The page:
Indian startup founders are giving up ownership too early – and that's a bad idea
- Startups in India raise multiple rounds of funding even before reaching series A stage, diluting their equity in the process.
- However, they have learnt a lesson and are now holding on to equity.
- Investors too believe startups should not give away large equities early on.
A growing worry in the Indian startup community is that many early stage startups are increasingly giving up equity – or ownership in companies – too quickly. That often leads to the founder-entrepreneurs eventually having little or no say in those startup in the later stages.
The issue of dilution of equity is especially significant now as more and more startups are seeing multiple rounds of funding even before they reach the ‘series-A stage,’ leading to the crowding out of investors.
“So very often the founding team is 25% or lesser by series A. This is something that affects entrepreneurs and investors alike. If the founders have given up 70-80% of the company at Series A, it’s still a journey of 8-10 years after that to get to being a sizeable company. Founders need to have that incentive to continue for long,” said Alok Mittal, a prominent angel investor and co-founder of Indifi technologies.
Driven by the mushrooming of startups in India, and partly the success of few Indian unicorns, several investors including venture capital firms are increasingly chasing promising companies with potential for innovation or success at the early stages. A total of 386 companies got seed funding in 2018 for a total amount of $303.72 million.
Only few years ago VCs had restricted themselves to late-stage startups and tighter due diligence that included investing in companies with large revenue base and market share. And now VCs are investing both directly or through accelerator programs. Recently, Sequoia India launched Surge, an accelerator program for early-stage startups – showing its clear interest in creating a roadmap for Indian startup founders in the early stages.
Startups, for their part, don’t seem to mind giving up equity just to have a bigger VC in their kitty, say experts.
One of the consequences of giving up too much equity quickly is losing control of the company.
A recent conversation on Twitter included the top VCs discussing the dilution of equity of startups in the early stage. Shailendra Singh of Sequoia tweeted, “Met a promising company yesterday that diluted 35% in seed round for ~$1M... this was ok 5 years ago, but hope this changes now” (sic), to which Siddharth Pai of 3one4 capital replied that startups “Must not dilute more than 8-10% on seed round as it will no longer be aligned with founders vision.”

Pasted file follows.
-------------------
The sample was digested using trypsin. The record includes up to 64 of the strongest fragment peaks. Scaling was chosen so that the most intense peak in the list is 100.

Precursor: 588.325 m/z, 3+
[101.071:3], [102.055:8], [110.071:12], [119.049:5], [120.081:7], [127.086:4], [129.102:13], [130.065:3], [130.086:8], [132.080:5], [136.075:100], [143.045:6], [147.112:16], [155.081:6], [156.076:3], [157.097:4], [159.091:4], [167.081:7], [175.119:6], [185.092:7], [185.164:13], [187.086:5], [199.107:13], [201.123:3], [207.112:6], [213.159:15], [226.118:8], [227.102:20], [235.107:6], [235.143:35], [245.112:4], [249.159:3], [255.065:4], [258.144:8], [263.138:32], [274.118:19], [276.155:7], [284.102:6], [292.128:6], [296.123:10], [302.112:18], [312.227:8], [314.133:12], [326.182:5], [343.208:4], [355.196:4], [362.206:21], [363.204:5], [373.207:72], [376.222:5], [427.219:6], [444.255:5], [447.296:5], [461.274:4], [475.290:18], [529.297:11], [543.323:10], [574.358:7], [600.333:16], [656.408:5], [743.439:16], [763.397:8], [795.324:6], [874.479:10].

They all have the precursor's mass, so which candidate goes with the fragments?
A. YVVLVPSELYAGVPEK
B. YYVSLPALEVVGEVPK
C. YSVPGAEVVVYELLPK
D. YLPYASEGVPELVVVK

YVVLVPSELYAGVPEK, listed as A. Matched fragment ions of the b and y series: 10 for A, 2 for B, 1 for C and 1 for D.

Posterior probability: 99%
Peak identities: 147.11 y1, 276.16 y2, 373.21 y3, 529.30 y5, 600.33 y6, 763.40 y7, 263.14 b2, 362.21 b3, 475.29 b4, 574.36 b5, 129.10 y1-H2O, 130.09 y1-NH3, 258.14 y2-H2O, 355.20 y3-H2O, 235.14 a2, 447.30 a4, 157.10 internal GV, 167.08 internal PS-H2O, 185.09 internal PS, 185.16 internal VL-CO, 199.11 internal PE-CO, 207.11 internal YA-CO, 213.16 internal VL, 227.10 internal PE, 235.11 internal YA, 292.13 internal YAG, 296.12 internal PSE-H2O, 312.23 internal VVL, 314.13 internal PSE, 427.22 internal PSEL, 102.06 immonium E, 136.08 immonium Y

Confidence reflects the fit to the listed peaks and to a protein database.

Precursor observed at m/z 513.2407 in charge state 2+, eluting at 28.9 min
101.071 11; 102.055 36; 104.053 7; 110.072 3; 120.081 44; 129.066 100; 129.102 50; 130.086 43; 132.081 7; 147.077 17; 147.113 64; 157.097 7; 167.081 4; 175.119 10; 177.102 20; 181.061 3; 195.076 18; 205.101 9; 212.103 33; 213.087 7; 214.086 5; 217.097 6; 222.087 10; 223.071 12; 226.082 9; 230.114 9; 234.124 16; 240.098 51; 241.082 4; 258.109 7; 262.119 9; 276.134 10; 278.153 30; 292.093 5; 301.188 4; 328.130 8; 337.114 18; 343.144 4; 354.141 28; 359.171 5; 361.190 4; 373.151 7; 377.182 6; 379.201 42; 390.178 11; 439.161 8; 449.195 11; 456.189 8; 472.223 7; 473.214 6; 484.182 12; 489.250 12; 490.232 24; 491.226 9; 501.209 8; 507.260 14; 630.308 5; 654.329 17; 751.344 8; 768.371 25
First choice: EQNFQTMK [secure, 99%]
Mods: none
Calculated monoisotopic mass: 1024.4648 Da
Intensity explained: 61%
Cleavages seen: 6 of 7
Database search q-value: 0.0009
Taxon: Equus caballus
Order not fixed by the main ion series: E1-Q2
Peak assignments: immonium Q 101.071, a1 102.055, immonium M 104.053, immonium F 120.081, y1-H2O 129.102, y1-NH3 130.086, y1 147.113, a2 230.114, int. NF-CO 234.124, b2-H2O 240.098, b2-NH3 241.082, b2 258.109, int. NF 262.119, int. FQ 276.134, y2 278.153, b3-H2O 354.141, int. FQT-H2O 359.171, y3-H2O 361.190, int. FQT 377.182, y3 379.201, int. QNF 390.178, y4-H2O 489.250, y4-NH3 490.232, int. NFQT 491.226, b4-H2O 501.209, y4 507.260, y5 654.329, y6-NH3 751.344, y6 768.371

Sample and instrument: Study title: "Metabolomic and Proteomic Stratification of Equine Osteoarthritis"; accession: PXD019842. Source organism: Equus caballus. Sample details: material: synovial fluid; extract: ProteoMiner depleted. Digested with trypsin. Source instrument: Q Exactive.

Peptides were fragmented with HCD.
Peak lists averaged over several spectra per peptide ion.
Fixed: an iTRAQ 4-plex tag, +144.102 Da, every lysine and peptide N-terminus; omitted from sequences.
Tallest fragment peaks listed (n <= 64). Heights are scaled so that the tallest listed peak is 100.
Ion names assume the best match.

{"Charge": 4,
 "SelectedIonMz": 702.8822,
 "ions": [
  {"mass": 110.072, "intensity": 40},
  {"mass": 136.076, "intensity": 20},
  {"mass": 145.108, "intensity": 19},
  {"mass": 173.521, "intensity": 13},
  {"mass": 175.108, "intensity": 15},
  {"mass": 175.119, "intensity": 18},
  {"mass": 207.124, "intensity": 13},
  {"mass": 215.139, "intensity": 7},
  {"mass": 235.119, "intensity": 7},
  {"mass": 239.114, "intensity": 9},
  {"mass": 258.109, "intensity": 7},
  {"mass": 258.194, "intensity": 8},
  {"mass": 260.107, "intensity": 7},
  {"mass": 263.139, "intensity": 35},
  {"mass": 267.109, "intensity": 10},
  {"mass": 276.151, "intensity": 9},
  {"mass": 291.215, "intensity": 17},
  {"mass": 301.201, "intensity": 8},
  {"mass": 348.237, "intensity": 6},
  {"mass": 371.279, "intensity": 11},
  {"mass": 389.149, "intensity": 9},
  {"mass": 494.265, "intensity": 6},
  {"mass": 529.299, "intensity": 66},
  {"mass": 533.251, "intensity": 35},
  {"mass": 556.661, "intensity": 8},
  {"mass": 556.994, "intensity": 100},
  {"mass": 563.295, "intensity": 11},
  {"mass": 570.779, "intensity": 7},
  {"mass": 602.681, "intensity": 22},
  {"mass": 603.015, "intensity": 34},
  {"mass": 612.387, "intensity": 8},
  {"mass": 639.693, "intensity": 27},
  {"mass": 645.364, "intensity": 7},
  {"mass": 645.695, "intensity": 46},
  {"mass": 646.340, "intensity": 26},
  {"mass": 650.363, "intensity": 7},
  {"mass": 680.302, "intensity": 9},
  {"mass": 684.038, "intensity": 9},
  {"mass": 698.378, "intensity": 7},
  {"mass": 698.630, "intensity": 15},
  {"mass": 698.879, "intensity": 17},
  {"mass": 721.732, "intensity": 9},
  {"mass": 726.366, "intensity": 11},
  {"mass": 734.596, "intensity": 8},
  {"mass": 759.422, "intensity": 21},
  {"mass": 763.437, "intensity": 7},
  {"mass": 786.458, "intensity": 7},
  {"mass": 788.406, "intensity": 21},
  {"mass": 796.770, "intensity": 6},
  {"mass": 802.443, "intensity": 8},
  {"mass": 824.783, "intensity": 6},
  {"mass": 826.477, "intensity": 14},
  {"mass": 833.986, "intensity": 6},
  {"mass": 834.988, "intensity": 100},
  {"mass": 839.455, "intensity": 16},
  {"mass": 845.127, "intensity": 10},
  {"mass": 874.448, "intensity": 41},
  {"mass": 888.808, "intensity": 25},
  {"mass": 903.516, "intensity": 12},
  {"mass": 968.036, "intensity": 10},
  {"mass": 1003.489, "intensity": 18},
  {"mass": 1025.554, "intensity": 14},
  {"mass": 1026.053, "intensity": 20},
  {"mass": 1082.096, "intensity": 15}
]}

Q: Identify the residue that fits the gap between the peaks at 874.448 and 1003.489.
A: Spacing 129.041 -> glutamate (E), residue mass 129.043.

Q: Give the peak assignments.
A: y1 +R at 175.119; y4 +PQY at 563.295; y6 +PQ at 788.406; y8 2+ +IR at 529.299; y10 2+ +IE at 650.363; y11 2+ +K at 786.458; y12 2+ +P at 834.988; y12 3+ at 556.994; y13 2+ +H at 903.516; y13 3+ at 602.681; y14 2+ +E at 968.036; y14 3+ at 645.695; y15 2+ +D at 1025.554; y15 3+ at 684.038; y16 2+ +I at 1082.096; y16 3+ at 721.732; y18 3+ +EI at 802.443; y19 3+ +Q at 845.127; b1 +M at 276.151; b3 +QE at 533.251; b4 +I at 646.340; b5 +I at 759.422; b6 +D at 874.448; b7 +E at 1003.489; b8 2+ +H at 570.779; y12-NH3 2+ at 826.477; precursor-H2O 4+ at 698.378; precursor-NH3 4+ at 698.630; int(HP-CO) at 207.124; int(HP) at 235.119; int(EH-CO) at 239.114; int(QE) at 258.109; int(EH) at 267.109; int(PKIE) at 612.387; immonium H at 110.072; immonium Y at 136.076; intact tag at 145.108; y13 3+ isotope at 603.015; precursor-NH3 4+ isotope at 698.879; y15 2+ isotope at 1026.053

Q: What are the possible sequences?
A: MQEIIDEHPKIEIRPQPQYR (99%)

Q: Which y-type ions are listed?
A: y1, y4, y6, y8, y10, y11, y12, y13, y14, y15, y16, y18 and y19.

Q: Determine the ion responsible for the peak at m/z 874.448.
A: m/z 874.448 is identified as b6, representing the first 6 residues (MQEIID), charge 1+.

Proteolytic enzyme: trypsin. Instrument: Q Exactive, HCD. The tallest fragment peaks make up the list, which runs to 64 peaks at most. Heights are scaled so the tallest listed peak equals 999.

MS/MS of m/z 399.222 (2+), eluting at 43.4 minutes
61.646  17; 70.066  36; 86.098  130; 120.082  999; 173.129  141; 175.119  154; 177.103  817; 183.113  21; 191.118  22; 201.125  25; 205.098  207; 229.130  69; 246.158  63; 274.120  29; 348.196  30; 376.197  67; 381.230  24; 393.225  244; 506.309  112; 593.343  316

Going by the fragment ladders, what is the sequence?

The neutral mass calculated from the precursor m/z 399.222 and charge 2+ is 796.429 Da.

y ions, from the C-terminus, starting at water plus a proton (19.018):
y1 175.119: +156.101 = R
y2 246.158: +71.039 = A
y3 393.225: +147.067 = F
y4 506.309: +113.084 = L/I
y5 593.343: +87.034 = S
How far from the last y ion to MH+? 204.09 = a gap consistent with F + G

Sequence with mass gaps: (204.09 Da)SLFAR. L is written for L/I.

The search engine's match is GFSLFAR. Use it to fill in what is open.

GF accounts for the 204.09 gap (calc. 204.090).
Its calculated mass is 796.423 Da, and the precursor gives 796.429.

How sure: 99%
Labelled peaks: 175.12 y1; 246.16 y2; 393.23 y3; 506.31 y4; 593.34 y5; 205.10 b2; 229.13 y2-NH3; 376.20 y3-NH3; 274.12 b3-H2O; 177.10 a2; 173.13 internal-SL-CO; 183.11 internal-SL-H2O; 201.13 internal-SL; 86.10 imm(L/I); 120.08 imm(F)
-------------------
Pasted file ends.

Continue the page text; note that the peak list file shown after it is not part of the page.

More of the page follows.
Another reason why entrepreneurs seem to give up equity sooner is underestimating how the company might fare in the future – in the early stage, startups are still looking at finding their way through the business, for instance.
“But in the beginning, we take equity dilution etc casually, only understanding about it later, in hindsight. At that point of time, when the business picks up, how your cap table looks becomes as important to the investor as everything else,” said Akshay Chaturvedi, co-founder of edutech startup Leverage Edu.
In Leverage Edu’s case, even though the startup did not raise capital on ‘day zero’ however, after a certain while, as the company started to pick scale, it decided to pick money mostly from ‘angels who they knew’ instead of venture, since it did not wanted to dilute as would happen in a proper round, wanted more time to build around the fundamentals etc.
“With a lot of things in place, and when ready to scale, Leverage Edu raised a VC round that was led by DSG Consumer Partners and Blume Ventures. I had worked in startups before, so that definitely helped,” he said.
However, most early stage investors will not worry about early stage dilution as long as the valuation is on an uptick, said Mittal adding that the issue is when the overall level of dilution is high.
As funding availability has grown in the country, at least startups have learnt the lesson the hard way – to not head for funding when there is no revenue, product road map or validation.
“We raised seed funding without these and so we didn't have much leverage to negotiate on the valuation and ended up diluting quite a bit. Back then, we thought 50L was a big amount but in reality it was not. Within a year we were again desperate for next round of funding. So when someone is raising money they need to raise an amount which would at least give 2-3 years runway,” said Naren Krishna Madhurakavi, founder of Stockroom.io.
There’s also an argument presented by investors. With more and more successes being witnessed in India, startup founders believe that smaller equity could be lucrative as well.
“Interestingly enough when startups see examples of successful companies say when a Flipkart is acquired by